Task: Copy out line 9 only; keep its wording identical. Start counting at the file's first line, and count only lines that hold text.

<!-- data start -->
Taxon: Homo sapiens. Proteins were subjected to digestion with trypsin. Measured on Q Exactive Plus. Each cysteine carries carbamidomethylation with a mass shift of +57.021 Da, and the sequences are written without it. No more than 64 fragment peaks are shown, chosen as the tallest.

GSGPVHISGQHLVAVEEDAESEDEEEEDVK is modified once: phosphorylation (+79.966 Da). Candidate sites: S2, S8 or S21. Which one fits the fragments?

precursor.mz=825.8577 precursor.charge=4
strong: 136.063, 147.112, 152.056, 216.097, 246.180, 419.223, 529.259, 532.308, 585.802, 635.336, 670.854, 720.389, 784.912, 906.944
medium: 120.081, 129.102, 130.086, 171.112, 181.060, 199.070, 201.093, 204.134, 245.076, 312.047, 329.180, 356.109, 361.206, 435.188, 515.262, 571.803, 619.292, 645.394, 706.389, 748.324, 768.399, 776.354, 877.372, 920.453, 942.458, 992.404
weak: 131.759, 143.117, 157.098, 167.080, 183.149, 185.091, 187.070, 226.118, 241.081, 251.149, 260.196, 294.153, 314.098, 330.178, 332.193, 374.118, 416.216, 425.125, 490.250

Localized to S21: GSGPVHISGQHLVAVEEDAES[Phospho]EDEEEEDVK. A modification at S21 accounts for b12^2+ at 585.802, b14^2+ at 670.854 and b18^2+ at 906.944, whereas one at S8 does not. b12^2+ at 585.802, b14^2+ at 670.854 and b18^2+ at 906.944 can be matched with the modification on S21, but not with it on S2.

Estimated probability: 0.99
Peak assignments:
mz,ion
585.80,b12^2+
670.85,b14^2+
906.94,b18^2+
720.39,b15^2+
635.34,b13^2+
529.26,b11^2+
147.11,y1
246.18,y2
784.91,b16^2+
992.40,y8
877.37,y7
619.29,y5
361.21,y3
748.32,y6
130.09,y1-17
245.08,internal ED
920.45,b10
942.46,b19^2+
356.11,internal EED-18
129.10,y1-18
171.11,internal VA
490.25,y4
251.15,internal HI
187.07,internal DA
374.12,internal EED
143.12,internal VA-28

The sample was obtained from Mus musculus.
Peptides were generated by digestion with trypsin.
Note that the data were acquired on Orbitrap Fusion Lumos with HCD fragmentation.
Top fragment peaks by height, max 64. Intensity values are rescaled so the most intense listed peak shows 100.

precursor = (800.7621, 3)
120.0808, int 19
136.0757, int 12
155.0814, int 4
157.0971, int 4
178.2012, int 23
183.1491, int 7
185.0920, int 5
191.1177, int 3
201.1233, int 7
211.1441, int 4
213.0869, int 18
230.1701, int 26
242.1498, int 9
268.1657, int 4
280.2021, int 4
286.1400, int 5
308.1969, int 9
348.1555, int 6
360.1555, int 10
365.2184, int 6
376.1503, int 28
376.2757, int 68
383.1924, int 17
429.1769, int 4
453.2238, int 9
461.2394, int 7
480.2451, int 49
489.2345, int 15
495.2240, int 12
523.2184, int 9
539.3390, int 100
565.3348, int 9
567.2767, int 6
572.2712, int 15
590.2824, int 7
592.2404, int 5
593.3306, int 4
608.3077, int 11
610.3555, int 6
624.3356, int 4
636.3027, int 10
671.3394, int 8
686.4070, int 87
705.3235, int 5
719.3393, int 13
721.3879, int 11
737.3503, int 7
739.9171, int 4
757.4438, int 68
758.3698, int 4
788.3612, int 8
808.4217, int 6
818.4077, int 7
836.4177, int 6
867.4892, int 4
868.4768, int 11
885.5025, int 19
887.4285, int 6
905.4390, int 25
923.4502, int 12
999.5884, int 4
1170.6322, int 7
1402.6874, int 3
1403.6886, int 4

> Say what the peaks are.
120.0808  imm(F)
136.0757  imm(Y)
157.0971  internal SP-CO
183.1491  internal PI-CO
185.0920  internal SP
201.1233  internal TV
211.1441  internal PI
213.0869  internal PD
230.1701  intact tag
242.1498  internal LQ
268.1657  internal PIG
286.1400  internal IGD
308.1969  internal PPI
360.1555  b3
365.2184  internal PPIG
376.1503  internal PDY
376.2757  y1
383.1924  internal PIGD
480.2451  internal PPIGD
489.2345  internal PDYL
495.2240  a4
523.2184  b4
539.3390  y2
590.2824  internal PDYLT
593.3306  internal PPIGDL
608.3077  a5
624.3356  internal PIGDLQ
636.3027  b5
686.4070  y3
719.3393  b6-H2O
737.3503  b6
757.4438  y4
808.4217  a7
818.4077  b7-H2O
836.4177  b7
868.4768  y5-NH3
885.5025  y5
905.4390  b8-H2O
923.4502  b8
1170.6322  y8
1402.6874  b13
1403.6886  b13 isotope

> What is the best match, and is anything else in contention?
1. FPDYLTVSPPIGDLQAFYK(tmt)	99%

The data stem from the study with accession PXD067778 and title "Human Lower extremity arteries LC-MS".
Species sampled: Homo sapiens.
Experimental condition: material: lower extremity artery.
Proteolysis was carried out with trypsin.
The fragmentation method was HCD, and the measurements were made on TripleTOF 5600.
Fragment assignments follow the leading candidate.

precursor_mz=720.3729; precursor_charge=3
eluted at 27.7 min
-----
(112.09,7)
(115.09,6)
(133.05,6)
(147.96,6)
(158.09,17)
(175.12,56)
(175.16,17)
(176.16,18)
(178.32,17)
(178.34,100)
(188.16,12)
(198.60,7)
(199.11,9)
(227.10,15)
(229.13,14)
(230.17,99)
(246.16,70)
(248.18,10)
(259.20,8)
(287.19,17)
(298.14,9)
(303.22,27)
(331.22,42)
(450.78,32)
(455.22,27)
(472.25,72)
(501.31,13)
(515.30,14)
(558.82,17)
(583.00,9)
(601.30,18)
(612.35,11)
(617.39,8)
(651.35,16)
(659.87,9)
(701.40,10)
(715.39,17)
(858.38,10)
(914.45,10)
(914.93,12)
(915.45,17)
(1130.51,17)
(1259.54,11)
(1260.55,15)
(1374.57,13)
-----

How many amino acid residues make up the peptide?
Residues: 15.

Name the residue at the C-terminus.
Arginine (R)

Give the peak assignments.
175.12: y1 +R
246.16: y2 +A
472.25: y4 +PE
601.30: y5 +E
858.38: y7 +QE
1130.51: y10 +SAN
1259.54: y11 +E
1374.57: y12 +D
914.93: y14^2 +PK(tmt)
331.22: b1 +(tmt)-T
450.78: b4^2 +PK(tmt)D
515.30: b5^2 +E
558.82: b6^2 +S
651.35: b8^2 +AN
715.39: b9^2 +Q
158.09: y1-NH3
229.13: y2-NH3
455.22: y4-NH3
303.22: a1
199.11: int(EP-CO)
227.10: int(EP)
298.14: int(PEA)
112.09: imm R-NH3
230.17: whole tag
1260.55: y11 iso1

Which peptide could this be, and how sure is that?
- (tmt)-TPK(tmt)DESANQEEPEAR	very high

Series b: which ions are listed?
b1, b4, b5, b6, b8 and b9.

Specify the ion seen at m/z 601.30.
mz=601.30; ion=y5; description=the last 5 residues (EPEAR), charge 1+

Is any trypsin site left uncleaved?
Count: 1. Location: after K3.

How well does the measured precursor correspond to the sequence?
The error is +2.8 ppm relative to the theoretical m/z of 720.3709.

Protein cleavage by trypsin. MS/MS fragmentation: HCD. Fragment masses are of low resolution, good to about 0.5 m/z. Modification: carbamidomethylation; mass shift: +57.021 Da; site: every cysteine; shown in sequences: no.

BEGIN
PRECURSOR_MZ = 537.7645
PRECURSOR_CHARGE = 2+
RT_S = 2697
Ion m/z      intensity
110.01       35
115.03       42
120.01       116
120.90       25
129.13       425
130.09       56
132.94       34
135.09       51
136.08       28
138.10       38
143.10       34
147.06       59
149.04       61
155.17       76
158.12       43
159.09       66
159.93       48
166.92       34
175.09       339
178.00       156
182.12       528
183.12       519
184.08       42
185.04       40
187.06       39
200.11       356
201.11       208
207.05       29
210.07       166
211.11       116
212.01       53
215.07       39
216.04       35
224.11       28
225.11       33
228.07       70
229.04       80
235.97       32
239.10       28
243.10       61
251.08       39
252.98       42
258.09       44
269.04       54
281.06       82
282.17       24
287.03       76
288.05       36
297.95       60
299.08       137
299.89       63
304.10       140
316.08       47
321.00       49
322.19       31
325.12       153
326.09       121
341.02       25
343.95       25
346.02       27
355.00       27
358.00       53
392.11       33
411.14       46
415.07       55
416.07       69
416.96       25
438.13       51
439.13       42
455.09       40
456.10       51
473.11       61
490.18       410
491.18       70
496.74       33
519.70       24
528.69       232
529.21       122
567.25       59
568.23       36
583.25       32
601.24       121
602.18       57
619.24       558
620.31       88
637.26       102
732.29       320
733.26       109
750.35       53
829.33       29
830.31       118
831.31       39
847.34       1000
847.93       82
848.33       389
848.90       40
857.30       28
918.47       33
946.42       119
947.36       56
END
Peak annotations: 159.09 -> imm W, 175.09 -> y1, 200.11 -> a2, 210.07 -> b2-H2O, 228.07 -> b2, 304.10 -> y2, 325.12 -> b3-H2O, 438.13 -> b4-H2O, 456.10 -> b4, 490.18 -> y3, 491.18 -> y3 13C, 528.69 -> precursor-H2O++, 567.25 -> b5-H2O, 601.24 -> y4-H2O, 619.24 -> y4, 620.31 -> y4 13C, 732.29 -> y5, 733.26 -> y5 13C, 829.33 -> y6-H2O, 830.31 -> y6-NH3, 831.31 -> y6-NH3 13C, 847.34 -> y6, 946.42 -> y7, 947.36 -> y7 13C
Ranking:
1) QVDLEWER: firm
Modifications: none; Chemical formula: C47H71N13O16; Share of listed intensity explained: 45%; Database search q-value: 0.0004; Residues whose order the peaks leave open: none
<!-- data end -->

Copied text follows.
Peak assignments: